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'A Constant State of Bliss': Woman Nation's Ali Harnell Is Pursuing Her Passion for Advancing Women in Music

Ali Harnell
Diana King

Ali Harnell photographed on Nov. 21, 2019 at Live Nation in Nashville.

"My mandate is to our employees, consumers and shareholders," says the Live Nation exec. "I'm helping to create opportunity and access for women in our microcosm."

"Every day I wake up and feel like I am climbing Mount Everest on roller blades," says Ali Harnell, Live Nation's first president and chief strategy officer of Women Nation. The newly formed division, which Harnell took over in March, has a mandate to tackle issues of gender inequality and sexism in the live-music business even beyond the walls of Live Nation, allowing the longtime AEG veteran to shift her focus from developing female artists as headliners to identifying and recruiting the next generation of female leaders.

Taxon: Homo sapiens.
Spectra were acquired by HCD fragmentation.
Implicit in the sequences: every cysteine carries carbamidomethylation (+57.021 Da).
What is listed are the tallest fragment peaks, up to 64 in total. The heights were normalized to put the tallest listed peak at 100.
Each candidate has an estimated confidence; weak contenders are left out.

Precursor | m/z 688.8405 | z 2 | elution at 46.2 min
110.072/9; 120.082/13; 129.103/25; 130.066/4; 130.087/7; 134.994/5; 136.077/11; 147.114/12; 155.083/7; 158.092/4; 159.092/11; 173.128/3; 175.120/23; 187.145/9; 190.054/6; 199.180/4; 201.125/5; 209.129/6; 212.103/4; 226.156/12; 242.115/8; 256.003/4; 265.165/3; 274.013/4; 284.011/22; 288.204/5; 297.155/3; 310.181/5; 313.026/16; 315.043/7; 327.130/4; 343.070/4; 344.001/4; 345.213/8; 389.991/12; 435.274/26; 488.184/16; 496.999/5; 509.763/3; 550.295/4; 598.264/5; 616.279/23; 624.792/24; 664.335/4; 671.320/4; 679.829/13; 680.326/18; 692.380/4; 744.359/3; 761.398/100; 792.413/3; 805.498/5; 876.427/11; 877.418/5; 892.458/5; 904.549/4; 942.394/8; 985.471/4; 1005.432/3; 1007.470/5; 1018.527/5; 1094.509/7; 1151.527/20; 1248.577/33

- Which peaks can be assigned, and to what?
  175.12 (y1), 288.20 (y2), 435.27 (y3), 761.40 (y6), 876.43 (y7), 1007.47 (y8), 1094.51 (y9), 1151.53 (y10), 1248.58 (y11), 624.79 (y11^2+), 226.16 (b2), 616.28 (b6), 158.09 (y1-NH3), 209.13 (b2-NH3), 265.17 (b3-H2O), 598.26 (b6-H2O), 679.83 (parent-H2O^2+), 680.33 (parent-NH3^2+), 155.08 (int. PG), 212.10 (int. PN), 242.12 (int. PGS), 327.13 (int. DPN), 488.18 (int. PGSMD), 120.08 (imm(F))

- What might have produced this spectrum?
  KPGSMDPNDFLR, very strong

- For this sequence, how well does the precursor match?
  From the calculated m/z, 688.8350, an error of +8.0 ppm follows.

Last year, two major chapters in Harnell's life were coming to an end: Her third five-year contract at AEG was expiring, and her son was preparing to leave for college. "It was an emotional time for me," says Harnell. "I got some advice from people I trust, who said, 'Just get really quiet and figure out what you really want to do.'"

After some reflection, Harnell wrote out a mission statement for a project to help women advance in the music industry — and potentially beyond. The proposal made its way to Live Nation CEO Michael Rapino, who had greenlit the Women Nation Fund, an early-stage vehicle launched in May 2018 to focus on female-led live-music businesses. In March, Harnell was hired to manage the fund's initial investments and expand the company's effort to cultivate and support female artists and entrepreneurs.